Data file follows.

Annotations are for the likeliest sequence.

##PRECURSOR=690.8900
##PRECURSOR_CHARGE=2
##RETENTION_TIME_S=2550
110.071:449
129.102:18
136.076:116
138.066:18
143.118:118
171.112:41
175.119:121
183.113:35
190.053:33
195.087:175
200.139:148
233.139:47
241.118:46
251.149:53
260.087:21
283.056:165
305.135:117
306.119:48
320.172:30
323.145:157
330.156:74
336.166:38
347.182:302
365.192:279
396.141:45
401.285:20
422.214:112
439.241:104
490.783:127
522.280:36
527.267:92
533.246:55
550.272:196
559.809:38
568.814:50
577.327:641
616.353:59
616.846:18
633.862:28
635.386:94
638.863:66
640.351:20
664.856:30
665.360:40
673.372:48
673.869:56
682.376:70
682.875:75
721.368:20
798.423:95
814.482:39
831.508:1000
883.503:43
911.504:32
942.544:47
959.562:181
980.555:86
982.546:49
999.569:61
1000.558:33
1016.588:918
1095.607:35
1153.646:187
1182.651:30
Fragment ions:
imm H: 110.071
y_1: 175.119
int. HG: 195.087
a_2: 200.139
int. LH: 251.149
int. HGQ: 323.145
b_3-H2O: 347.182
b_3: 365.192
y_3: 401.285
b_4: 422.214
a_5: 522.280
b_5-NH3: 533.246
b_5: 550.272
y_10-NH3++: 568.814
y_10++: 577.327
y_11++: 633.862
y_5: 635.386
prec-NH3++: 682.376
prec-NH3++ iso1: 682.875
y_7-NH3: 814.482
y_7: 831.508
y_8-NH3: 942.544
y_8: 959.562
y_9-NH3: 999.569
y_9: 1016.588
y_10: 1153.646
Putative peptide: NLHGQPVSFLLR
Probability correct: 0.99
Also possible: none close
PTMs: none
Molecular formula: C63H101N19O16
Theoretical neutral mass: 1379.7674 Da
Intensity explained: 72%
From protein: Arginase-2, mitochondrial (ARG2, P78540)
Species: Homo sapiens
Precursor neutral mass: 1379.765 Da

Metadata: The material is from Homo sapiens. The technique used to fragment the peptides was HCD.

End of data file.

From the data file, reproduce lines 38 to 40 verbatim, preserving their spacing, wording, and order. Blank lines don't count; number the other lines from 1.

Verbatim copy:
559.809:38
568.814:50
577.327:641